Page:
Resources Resmaa Manakem discusses below in detail, revolutionary thought and how to engage with healing and then appreciating cultural wealth. Kori Carew discusses a number of challenging and revolutionary ideas about Listening, Having Curiosity, Being Vulnerable, Engaging in Action as well as Belonging and becoming aware of community, in Kori’s T.E.D. talk she understands and shares insights about Having Courage to do what is right even whilst this may disrupt everything. Tricia Hersey introduces a wonderful insight about the mechanism of capitalism and how to fight back and win. Baratunde Rafiq Thurston discusses ideas about deconstructing racism that involve breaking headlines into 4 components – Subject, Action, Target, Activity. He shares his reasons as to why his approach provides clarity. Lastly Brené Brown Interviews Dr. Susan David on the need for improvement of appreciation of language, interpretation of feelings and compassion. Ultimately the idea is about a community of humans that can use language to truly see, understand and hold self and others compassionately. Those who push at the limits of possibility and what seems impossible are the free radicals who invite others to imagine beyond the horizon. As mentioned above, The River Runner captures this idea very well. Resmaa with Charlemagne and Angela On the Breakfast Show. Kori Carew Ted Talk Tricia Hersey Rest and Care as Tools for Liberation Baratunde Rafiq Thurston How To Deconstruct Racism Brené Brown and Dr. Sarah David Dangers of Toxic Positivity
I continue reviewing the concept of Internalised Racism in this post.
Closed The True Roots conversation on the 30th of June was a closed group for Black and Brown (Racialised) people to hold an open, challenging and affirming conversation. With members from White communities barred, the freedom to share difficult experience with others unburdened double consciousness. Links to current and past personal histories were made. Unfettered – the conversations were like a surge of blood to an unseen unnoticed wound. Members who attended discussed their understanding of Internalised Racism. Part of the discussions observed what has been the learning in relation to ourselves and about the societies we live amongst.
So We Dare Having written a little about group the idea of being amongst a closed experience felt risqué and yet also necessary. Inclusivity is undoubtedly an ideal to be achieved. Perhaps once Racialized communities recognise their needs for active participation in healing, liberating from outdated and ill fitting, ideas can begin. Exclusive meetings held amongst communities that are representative of diasporic Africans, Asians, Indigenous communities and LatinX communities are often framed as anti-White. Generally, these encounters are experienced as spaces for important idea generation, healing and application. The focus is on uplift. The experience of being amongst the True Roots online space felt unapologetic. Panelists and guests offered clear resourced and relative experiences about their growing understanding of what is lost by trying to acclimatise to societies that are structurally racist.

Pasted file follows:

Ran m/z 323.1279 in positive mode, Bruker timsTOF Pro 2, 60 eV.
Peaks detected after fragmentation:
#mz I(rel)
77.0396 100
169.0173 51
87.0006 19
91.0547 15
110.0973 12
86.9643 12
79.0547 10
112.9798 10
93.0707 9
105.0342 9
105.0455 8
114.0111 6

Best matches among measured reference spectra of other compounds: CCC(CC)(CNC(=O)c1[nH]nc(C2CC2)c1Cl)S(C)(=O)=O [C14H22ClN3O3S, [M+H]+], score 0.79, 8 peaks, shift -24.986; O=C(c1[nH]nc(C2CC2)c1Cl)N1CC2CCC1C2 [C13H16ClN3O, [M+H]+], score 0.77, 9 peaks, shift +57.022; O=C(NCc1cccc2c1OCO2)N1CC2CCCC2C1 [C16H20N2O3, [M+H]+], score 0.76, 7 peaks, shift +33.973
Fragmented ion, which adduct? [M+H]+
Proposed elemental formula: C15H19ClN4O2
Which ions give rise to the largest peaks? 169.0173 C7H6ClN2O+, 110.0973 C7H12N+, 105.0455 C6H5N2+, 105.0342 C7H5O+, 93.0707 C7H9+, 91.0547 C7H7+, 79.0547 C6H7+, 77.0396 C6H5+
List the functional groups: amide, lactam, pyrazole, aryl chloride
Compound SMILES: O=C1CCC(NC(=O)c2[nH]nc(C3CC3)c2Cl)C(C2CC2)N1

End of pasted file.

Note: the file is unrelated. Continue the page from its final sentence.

Abdicating Responsibility The UK, Canada and the US deny and work to hold on to the outcomes of Colonial pasts and historic abuses against Black and Brown bodies. Claiming each country’s sovereignty and superiority over former and existing colonies. European settler behaviours have largely bestowed power upon European descendants and centred on greed gaining wealth. I would argue that centuries of war, genocide, trauma, and vilification of others has left a fetid festering wound amongst the planet. Calling all to attention, yet only a few hear the Earth’s cries. Fewer still tirelessly wrestle to create change that invites resuscitation or better regeneration.
Resources Ms Xaba offers a number of personal stories of coming to realise the impact of the invisible marks left by apartheid. I recognise myself in the Ghana experience. Making self small, with the idea of perceived threat. Choosing to leave, before being told to. Daniel shares his realisation of Internalised racism and the connection to misogyny. His story takes him from the US to Jordan where he learns to understand himself anew. Internalised Oppression by Zed Xaba Internalised Racism and Misogyny by Daniel Juweid